It’s Your Constitution: Gila River Indian Community hosts constitutional convention


Emma Hughes
Gila River Indain News



On Saturday, Aug. 29, a virtual constitutional convention was streamed live on Facebook and Gila River Broadcasting Corp. channels 19.1 and 29.1 to promote the Gila River Indian Community’s upcoming Special Election, which will be held in conjunction with the General Election on Nov. 3.


Gila River Indian Community council voted and approved a resolution requesting that a Special Election be held on proposed amendments to the Constitution and Bylaws of the Gila River Indian Community. Three different articles in the constitution will be on the ballot: Article III – Membership, Article XI – Districts, Article XV – Powers of the Gila River Indian Community.

The proposed amendments are from the Tribal Constitution Reform Project who collected data from the Community on possible amendments to the Community’s constitution.


The virtual convention brought together Community members to watch presentations and discussions from Gila River Indian Community’s leadership and members on the proposed amendments on Facebook Live. Presenters answered questions sent in by email or commented during the live feed at the event’s conclusion.


“What we are talking about today is literally, who and what the Community stands for, and that’s our Constitution,” said Gov. Stephen Roe Lewis who provided a welcome address to viewers. Sharing historical background of the Gila River Indian Community, its Constitution and Voting rights; “We can’t take voting lightly,” said Gov. Lewis who strongly urges Community members to vote. Lt. Gov. Robert Stone provided a prayer and also urged members to be informed and vote.


The Special Election requires at least 30 percent of registered voters to participate in order for the results to be valid or approximately 1,960 voters of the current 6,536 registered voters. Nadine Shelde, Tribal Elections Program, provided information on voter registration, although it is currently closed for the Sept. 15 Primary Election. Registration will resume Sept. 16 through Oct. 6.


Community members are strongly encouraged to register and vote in both the General and Special Election. Applications can be requested and sent by mail, there are no online applications. In response to the pandemic it is strongly encouraged to vote by mail, notarization for absentee ballots are waived and must be signed by the voter. The Community will be offering “drive-thru” voting but if it is preferred, walk-in polling sites will also be available. Masks and physical distancing will be required. For more information on voter registration, contact the Tribal Elections Program at (520) 562-9735 or (520) 562-9758.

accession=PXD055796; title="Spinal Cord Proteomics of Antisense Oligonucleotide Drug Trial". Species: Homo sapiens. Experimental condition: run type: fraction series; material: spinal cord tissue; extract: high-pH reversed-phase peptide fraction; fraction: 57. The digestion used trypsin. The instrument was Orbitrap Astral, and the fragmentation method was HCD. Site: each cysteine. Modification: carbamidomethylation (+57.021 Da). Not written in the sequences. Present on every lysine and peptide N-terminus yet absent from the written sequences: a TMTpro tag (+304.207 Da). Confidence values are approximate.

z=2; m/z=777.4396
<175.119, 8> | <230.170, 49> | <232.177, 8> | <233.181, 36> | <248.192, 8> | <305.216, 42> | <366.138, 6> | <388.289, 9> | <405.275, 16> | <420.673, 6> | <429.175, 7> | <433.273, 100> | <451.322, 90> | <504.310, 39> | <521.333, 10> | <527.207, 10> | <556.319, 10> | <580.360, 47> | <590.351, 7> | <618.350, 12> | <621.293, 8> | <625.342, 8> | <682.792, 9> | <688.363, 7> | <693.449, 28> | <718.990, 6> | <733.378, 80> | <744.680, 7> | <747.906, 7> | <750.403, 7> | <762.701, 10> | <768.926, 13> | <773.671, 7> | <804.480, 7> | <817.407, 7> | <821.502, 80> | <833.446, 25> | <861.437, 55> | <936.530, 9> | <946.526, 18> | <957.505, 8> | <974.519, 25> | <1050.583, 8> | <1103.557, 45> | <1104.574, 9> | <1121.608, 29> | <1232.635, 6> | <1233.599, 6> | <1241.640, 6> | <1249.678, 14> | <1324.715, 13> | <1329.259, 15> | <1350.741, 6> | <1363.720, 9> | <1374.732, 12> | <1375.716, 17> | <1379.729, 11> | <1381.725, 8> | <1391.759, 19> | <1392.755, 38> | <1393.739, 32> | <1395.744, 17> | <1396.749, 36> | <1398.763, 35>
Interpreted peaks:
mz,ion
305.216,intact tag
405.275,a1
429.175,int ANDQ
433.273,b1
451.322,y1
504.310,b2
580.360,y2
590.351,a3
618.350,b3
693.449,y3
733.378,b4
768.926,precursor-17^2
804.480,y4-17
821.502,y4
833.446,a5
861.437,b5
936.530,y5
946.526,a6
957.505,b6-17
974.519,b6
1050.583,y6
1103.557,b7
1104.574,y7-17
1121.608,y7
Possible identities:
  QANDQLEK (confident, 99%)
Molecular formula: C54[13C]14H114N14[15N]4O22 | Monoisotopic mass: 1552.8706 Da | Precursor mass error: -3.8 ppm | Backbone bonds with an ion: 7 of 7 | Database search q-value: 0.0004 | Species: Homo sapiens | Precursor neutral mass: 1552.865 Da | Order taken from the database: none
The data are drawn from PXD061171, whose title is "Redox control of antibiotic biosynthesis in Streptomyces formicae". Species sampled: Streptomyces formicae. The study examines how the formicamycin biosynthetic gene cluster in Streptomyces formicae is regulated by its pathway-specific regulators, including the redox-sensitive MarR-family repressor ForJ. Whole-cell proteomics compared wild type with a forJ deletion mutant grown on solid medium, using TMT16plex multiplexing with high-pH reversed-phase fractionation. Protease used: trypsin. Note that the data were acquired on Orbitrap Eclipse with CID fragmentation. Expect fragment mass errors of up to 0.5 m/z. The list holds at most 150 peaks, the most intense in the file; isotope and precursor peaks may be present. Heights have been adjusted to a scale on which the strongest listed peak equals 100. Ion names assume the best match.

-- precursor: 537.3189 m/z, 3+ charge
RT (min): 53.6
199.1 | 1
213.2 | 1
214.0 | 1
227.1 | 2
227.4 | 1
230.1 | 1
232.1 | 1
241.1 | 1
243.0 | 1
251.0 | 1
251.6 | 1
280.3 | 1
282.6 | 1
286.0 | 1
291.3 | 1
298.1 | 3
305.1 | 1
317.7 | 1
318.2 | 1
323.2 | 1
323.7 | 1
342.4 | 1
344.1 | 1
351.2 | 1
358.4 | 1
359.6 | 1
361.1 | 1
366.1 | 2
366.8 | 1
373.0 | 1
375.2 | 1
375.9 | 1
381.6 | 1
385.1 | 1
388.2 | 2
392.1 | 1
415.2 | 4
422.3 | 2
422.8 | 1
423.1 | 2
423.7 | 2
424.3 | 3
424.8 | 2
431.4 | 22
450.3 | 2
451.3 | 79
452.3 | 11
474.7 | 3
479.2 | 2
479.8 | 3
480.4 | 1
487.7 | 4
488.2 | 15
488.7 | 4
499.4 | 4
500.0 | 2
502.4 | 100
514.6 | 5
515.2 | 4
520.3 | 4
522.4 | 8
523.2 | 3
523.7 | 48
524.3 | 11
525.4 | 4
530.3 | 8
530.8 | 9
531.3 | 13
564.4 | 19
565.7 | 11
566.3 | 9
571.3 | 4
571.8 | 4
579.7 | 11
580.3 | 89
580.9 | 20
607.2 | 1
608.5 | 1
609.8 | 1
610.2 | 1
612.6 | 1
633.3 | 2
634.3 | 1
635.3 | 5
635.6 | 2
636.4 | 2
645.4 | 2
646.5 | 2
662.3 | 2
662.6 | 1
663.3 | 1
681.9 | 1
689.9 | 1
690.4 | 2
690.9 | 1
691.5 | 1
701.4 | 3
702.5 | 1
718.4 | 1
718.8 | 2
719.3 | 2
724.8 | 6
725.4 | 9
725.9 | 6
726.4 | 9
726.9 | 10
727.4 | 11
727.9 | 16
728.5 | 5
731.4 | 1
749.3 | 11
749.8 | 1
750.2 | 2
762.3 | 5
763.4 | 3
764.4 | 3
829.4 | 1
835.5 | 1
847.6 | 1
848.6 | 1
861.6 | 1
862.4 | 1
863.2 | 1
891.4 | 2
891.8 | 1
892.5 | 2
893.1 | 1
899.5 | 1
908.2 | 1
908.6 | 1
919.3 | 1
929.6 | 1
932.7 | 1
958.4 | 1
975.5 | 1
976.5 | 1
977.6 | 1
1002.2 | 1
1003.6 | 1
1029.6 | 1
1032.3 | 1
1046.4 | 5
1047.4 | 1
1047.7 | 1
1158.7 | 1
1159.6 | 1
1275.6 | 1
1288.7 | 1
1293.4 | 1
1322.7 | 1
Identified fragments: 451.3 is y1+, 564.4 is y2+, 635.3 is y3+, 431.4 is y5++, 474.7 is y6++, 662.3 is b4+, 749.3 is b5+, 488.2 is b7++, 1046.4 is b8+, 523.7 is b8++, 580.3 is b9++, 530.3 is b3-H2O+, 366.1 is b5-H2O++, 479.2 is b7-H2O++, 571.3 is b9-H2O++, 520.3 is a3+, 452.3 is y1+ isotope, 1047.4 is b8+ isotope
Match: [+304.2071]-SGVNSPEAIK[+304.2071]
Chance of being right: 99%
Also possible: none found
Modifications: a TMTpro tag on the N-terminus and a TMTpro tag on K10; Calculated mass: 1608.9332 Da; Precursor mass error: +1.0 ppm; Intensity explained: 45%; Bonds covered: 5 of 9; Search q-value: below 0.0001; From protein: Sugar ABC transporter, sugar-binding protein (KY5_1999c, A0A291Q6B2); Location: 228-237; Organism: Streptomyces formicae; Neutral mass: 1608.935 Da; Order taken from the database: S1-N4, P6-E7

Anthony Gray, Culture Coordinator, Tribal Education Department, delivered a historical presentation of the Community and its “transition from old to new ways,” from the 1934 Indian Reorganization Act and the adoption of the initial constitution in 1936 as well as the current Constitution adopted in 1960. Gray’s presentation included an early 1901 constitution from Santan, which was eventually vetoed by the Indian Agent at the time. Javier Ramos, Senior Counsel, Office of General Counsel, provided legal descriptions on the Special Election and the amendments up for vote. Ramos said there will be separate ballots for the Special Election and shared examples of the questions on the ballot.


Anthony Newkirk, Gila River Urban Members Association, shared his perspective and opinions regarding Article III – Membership and the “Twenty-year Rule,” which states that if a member who establishes residence off the reservation and remains away from the reservation, continuously for 20 years shall automatically forfeit membership. This article has never been enforced and its origin is unknown.


“There are people that go to school, get a job elsewhere that probably aren’t aware of this article,” said Newkirk, who was born and raised in Chicago. Newkirk shared his background as an example of different situations where a Community member does not reside in the Community. The Gila River Urban Members Association provides assistance to any Community member that resides off the reservation. For more information, you can visit their website, where you can also find copies of the Gila River Indian Community’s constitution.


Keith McDonald from the Department of Land Use Planning and Zoning (LUPZ) presented the boundaries of the districts in the Community, with the main focus on District 6 and District 7 and Article XI that address the boundaries of Co-op. Maps are available from LUPZ upon request at (520) 562-6003.


For more information on the Special Election you can visit